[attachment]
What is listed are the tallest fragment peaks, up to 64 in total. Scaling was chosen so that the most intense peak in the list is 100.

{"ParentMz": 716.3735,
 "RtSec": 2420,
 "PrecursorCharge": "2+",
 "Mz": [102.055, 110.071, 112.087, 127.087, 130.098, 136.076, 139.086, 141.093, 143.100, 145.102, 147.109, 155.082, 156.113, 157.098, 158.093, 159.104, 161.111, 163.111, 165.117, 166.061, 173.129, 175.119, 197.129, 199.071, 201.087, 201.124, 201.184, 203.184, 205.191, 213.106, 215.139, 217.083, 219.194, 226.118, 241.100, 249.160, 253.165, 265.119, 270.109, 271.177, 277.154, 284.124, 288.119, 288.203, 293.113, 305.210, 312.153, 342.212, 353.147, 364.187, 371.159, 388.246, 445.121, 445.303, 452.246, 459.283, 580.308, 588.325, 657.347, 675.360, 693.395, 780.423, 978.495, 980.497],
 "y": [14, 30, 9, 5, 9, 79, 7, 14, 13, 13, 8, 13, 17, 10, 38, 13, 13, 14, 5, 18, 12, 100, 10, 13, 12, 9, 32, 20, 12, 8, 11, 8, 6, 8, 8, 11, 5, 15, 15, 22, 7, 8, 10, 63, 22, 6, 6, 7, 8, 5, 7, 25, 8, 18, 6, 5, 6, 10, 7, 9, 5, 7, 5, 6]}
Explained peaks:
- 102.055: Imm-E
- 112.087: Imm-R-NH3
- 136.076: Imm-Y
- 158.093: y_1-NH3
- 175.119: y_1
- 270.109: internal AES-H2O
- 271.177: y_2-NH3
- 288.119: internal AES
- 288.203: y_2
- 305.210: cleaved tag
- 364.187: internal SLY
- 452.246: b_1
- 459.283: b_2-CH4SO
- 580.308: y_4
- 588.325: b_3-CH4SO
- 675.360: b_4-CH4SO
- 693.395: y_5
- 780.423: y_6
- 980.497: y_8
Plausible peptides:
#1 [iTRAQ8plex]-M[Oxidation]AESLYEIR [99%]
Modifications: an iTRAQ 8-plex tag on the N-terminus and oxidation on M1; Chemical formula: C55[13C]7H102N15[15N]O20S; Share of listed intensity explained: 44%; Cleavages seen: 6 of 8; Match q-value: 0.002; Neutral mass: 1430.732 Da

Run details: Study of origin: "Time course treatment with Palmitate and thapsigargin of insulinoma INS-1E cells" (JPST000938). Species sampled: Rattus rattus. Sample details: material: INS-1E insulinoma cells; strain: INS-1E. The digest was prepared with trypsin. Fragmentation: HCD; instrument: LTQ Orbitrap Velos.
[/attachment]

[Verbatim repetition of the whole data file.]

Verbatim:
What is listed are the tallest fragment peaks, up to 64 in total. Scaling was chosen so that the most intense peak in the list is 100.

{"ParentMz": 716.3735,
 "RtSec": 2420,
 "PrecursorCharge": "2+",
 "Mz": [102.055, 110.071, 112.087, 127.087, 130.098, 136.076, 139.086, 141.093, 143.100, 145.102, 147.109, 155.082, 156.113, 157.098, 158.093, 159.104, 161.111, 163.111, 165.117, 166.061, 173.129, 175.119, 197.129, 199.071, 201.087, 201.124, 201.184, 203.184, 205.191, 213.106, 215.139, 217.083, 219.194, 226.118, 241.100, 249.160, 253.165, 265.119, 270.109, 271.177, 277.154, 284.124, 288.119, 288.203, 293.113, 305.210, 312.153, 342.212, 353.147, 364.187, 371.159, 388.246, 445.121, 445.303, 452.246, 459.283, 580.308, 588.325, 657.347, 675.360, 693.395, 780.423, 978.495, 980.497],
 "y": [14, 30, 9, 5, 9, 79, 7, 14, 13, 13, 8, 13, 17, 10, 38, 13, 13, 14, 5, 18, 12, 100, 10, 13, 12, 9, 32, 20, 12, 8, 11, 8, 6, 8, 8, 11, 5, 15, 15, 22, 7, 8, 10, 63, 22, 6, 6, 7, 8, 5, 7, 25, 8, 18, 6, 5, 6, 10, 7, 9, 5, 7, 5, 6]}
Explained peaks:
- 102.055: Imm-E
- 112.087: Imm-R-NH3
- 136.076: Imm-Y
- 158.093: y_1-NH3
- 175.119: y_1
- 270.109: internal AES-H2O
- 271.177: y_2-NH3
- 288.119: internal AES
- 288.203: y_2
- 305.210: cleaved tag
- 364.187: internal SLY
- 452.246: b_1
- 459.283: b_2-CH4SO
- 580.308: y_4
- 588.325: b_3-CH4SO
- 675.360: b_4-CH4SO
- 693.395: y_5
- 780.423: y_6
- 980.497: y_8
Plausible peptides:
#1 [iTRAQ8plex]-M[Oxidation]AESLYEIR [99%]
Modifications: an iTRAQ 8-plex tag on the N-terminus and oxidation on M1; Chemical formula: C55[13C]7H102N15[15N]O20S; Share of listed intensity explained: 44%; Cleavages seen: 6 of 8; Match q-value: 0.002; Neutral mass: 1430.732 Da

Run details: Study of origin: "Time course treatment with Palmitate and thapsigargin of insulinoma INS-1E cells" (JPST000938). Species sampled: Rattus rattus. Sample details: material: INS-1E insulinoma cells; strain: INS-1E. The digest was prepared with trypsin. Fragmentation: HCD; instrument: LTQ Orbitrap Velos.